OKLAHOMA CITY (KFOR) – With natural gas cost skyrocketing nationwide during the recent winter storm, many are wondering if they are going to get a huge utility bill in the mail. On Monday, State leaders talked about trying to tackle the potential problem.
Officials at the State Capitol say they have heard the reports of 20- even 40- times higher power and gas bills out of Texas.
But will that happen in Oklahoma?
Officials say no, in the short term.
“It was the coldest it had been since 1899. I know many Oklahomans are worried about what that will mean for utility bills,” said Governor Kevin Stitt.
Governor Stitt, along with leading legislators and state officials, were on hand Monday as leaders described gas units that normally sold for $2-3 dollars selling for $200-300 dollars during last week’s storm.
So how will that effect Okahoman’s utility bills?
“The vast majority of Oklahomans will not see a dramatic increase in their energy bills as a result of these rising gas costs,” said Secretary of Energy, Kenneth Wagner.
Wagner saying although some small towns with un-regulated power supplies could see bigger bills, the only immediate bill increases for customers of companies like OG&E, ONG, and PSO will be due to increased usage.
But officials are not ruling out bill increases later in the year as large power companies try to recoup the high prices paid for gas by spreading those costs out over time.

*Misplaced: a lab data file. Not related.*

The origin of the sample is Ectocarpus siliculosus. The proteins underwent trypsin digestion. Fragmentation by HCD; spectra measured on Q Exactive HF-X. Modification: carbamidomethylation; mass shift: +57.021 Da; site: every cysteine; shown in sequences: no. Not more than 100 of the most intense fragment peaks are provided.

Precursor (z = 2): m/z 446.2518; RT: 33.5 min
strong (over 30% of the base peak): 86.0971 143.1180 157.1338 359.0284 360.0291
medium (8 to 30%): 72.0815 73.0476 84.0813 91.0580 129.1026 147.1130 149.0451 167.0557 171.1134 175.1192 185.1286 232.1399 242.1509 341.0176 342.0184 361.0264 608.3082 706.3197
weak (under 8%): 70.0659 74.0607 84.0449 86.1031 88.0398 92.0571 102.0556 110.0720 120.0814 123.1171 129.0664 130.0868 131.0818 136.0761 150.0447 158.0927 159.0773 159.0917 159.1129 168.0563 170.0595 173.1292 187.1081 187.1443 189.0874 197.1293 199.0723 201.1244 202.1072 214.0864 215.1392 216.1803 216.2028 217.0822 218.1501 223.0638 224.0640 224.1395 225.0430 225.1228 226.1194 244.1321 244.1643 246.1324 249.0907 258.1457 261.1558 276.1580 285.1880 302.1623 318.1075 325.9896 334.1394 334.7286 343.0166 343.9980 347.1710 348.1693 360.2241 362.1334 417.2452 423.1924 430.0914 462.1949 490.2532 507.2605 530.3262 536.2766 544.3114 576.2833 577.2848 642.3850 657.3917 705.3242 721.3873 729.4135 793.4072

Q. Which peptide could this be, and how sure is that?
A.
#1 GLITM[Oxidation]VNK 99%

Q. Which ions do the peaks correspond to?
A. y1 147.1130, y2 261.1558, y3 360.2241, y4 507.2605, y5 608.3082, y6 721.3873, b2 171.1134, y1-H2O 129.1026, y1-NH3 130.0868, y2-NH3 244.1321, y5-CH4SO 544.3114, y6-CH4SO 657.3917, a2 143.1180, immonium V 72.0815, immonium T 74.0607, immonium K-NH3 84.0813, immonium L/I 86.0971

How high could bills be? Officials say they just don’t know.
“We will find a way to lower and minimize the burden on the people of the state of Oklahoma,” said Rep. Charles McCall, Speaker of the House.
“We want to make sure that Oklahomans don’t have to declare bankruptcy just to pay bills,” said Sen. Greg Treat.
Legislators say they are looking at ways to use state funds to possibly help Oklahomans with future higher bills.
The Governor saying he will continue talks with the Biden administration to see if federal funds could be available.
And those at the Corporation Commission say better planning and storage options need to be made in the system so that blackouts and gas shortages don’t happen again. They say utility companies have spent billions to cover for the short supply.
“We are going to turn over every rock until we find a solution,” said Stitt.
The Attorney General is urging all power companies statewide to send out paper bills this month to avoid auto-drafts that could wreck havoc on customers’ bank accounts.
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